Then it’s the aftermath of the battle, and it’s time for goodbyes, and I seriously was not expecting Naruto to elicit tears at this point (not just tears of relief either), but it brings on the full-on emotional weight as it comes time to say goodbye. Given all the reanimation and resurrection jutsu in force, in some cases it means post-mortem redemption, and in some cases it means the end of an exceedingly brief family reunion. I dare your lip not to quiver when Naruto says goodbye to his dad!
But there is that unfinished business that has been lingering practically since episode 1, the rivalry between Sasuke and Naruto. What began as an oddly imbalanced love triangle around Sakura has become something more epic and meaningful at this point, and the future of the ninja world, weighing on both Naruto and Sasuke’s shoulders can only be resolved by a fight. Naruto’s positive view of where the world should go is opposed by Sasuke’s negative view. Just four episodes are given to the rematch, less even, and it’s an epic battle, both physical and philosophical, and again, well worth the figurative price of admission.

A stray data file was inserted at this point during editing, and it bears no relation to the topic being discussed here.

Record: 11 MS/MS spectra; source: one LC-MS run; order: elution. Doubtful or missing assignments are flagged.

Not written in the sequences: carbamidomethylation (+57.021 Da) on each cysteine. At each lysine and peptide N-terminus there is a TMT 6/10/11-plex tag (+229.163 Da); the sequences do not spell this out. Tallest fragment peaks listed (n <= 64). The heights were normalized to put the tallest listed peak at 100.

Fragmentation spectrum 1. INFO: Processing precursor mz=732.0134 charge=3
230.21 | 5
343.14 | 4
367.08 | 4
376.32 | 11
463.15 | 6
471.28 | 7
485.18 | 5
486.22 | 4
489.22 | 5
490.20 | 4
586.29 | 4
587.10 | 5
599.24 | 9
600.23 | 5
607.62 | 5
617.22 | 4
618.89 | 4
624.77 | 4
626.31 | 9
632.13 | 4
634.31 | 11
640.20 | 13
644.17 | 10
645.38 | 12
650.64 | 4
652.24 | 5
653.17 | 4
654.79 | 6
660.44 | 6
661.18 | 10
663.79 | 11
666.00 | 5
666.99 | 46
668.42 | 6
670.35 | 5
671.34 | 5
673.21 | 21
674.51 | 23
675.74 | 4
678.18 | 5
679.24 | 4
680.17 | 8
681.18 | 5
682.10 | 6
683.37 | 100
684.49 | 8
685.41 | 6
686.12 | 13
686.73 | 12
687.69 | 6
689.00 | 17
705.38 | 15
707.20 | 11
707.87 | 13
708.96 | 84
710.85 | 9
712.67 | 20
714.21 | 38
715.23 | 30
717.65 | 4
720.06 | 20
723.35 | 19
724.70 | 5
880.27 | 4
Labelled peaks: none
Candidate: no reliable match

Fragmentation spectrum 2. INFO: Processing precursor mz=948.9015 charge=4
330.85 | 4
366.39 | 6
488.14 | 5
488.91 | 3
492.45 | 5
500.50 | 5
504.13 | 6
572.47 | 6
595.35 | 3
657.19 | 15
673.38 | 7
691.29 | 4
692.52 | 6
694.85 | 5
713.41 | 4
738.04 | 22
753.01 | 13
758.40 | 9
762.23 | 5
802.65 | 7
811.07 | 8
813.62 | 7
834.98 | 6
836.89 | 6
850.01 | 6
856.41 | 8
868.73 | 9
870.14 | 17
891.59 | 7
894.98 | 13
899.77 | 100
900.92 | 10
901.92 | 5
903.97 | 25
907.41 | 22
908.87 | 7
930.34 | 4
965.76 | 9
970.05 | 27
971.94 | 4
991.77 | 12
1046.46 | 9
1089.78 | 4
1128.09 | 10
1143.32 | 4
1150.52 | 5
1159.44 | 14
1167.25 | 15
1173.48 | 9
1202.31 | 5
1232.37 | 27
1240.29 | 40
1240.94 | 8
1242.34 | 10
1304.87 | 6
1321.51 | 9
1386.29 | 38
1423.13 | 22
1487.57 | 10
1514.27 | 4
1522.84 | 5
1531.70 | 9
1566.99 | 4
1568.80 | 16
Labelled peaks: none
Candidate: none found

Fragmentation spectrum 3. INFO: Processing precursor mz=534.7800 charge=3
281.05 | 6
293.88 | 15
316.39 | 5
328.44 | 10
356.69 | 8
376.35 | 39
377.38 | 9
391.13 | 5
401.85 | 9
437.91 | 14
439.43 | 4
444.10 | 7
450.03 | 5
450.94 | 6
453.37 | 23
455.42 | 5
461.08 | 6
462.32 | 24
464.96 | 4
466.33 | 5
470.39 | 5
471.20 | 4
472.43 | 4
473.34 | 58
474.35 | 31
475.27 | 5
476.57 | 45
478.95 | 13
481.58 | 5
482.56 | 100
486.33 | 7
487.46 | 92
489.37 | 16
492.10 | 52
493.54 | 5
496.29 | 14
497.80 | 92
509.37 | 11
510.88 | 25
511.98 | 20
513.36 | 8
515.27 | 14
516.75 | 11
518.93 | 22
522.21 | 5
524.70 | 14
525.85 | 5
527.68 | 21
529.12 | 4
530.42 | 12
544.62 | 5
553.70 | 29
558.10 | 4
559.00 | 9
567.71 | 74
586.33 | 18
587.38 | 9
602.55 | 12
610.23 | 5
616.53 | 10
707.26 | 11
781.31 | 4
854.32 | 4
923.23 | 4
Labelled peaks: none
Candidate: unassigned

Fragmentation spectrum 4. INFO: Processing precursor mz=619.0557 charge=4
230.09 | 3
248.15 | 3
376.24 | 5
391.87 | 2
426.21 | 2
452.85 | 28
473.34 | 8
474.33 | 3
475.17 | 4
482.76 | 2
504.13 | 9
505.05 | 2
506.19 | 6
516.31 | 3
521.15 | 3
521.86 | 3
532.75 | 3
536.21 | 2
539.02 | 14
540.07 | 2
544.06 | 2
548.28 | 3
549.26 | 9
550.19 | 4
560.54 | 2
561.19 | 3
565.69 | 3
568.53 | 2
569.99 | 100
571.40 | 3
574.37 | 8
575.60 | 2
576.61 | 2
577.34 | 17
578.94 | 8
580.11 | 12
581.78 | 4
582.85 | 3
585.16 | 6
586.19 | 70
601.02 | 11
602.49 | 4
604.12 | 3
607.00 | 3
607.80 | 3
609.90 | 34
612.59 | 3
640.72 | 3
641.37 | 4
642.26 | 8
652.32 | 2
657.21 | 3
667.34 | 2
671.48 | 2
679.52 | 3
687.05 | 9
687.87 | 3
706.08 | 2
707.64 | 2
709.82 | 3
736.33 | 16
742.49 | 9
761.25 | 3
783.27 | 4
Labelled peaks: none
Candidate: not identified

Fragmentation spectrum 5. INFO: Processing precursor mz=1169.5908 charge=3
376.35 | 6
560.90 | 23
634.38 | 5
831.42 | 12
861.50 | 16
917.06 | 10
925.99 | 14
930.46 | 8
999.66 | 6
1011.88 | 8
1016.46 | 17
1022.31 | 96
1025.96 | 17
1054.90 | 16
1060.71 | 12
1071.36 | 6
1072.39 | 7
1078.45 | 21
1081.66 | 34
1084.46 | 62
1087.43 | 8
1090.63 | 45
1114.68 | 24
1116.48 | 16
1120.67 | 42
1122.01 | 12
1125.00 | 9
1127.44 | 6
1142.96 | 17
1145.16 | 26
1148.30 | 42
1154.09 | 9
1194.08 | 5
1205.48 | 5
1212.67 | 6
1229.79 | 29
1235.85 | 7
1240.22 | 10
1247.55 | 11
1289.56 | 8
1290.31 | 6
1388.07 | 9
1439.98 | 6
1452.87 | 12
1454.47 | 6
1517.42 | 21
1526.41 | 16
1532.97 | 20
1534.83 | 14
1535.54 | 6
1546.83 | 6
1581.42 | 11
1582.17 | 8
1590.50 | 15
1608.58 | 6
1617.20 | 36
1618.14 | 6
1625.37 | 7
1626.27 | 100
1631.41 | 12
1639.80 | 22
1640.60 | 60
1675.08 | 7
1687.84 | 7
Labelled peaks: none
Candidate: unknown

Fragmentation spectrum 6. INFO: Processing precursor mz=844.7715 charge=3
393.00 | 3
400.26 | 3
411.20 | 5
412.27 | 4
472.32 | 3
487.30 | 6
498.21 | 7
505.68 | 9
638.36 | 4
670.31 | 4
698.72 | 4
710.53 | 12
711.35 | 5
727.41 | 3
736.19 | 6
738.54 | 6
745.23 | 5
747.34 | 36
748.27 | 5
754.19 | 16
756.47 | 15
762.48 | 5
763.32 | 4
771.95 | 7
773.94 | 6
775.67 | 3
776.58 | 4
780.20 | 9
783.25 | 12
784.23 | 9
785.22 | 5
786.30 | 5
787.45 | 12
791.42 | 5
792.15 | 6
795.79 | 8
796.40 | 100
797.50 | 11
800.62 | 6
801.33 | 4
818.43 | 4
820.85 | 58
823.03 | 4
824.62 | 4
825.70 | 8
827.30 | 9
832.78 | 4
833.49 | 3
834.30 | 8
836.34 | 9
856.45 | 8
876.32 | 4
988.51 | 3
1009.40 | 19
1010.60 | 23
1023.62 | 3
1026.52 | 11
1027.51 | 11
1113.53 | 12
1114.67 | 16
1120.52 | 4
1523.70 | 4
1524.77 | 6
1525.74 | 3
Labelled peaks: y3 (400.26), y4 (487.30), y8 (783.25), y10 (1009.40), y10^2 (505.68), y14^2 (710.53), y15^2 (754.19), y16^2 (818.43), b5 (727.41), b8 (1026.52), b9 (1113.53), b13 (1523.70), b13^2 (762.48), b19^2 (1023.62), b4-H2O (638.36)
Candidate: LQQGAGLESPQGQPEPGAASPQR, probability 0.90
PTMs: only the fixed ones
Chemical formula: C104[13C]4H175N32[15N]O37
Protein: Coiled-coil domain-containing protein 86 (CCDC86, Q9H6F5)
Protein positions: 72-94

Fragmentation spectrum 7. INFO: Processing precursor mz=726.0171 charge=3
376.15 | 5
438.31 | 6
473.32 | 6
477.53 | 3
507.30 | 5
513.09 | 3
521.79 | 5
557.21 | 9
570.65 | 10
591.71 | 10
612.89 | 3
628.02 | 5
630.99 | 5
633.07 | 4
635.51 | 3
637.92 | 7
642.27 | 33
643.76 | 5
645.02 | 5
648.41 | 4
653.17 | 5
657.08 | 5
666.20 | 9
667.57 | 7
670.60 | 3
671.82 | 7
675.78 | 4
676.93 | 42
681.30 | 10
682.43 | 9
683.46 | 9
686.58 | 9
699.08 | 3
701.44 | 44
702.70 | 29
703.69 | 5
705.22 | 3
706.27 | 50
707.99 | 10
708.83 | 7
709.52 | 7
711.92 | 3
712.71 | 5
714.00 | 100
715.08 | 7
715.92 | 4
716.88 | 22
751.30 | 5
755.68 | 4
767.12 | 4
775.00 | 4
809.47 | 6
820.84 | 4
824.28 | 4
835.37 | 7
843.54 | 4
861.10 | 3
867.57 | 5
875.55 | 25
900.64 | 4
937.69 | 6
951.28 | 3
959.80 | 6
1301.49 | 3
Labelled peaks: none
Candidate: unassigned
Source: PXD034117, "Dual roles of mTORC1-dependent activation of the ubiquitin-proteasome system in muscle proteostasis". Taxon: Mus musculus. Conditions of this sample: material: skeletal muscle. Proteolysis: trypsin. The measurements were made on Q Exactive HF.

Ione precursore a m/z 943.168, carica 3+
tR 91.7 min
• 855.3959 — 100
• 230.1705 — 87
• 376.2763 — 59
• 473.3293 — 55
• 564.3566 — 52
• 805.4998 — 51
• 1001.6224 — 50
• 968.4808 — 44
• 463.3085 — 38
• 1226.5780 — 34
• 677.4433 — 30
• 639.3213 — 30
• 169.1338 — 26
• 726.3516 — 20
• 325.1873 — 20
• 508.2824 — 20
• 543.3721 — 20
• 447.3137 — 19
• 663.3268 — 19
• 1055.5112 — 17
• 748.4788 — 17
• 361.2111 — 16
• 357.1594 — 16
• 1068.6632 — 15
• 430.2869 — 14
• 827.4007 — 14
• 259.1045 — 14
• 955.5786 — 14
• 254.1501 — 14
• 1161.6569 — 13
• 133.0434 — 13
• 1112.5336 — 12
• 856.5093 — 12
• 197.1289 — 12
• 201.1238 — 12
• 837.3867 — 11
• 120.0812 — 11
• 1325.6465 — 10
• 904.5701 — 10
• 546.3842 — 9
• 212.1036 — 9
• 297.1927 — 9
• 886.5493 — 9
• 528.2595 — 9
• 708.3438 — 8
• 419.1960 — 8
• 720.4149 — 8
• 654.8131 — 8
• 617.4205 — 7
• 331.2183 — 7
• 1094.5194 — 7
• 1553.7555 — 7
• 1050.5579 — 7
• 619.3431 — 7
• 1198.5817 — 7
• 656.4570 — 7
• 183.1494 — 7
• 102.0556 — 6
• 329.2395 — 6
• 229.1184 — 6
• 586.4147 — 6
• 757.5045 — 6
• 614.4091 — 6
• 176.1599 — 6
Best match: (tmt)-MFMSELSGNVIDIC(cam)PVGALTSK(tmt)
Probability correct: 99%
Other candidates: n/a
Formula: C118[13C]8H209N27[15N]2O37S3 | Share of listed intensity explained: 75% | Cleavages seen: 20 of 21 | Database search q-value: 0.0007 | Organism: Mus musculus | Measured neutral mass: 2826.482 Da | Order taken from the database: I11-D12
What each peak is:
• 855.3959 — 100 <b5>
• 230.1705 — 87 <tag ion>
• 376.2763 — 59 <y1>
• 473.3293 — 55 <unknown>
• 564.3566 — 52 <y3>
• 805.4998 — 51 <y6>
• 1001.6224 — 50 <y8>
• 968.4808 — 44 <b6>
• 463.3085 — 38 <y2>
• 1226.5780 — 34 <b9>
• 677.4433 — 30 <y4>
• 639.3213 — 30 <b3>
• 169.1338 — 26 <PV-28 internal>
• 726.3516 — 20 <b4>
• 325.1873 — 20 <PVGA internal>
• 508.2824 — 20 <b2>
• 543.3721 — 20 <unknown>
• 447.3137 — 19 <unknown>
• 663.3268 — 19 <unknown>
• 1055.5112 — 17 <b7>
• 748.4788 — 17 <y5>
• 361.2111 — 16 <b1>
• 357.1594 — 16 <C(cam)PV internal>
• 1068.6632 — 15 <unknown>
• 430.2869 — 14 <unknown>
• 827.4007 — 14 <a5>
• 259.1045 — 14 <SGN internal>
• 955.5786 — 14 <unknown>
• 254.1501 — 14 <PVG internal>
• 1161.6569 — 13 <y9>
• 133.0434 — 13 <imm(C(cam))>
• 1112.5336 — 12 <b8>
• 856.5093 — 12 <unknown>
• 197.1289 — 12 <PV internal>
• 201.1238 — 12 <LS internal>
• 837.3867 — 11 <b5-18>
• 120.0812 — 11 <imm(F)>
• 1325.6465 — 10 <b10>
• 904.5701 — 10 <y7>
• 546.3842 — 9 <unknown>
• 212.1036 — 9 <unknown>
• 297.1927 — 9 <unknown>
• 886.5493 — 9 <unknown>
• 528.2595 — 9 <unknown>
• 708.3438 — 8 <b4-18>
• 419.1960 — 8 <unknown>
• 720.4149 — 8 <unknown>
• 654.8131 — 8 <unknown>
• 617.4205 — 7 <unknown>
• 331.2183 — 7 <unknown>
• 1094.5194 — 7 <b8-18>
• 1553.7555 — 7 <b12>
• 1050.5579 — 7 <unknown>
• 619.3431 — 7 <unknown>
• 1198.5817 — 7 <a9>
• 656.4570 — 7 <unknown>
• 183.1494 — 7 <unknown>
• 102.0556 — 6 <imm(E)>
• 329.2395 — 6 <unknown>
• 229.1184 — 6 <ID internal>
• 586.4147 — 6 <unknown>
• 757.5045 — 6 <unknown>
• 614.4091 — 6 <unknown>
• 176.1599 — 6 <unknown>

One episode is given to the aftermath of this, and the Fourth Ninja War, as life begins to get back to normal in the Hidden Leaf Village, as a new Hokage takes their post, the fallen are mourned, and injuries heal, and goodbyes are said.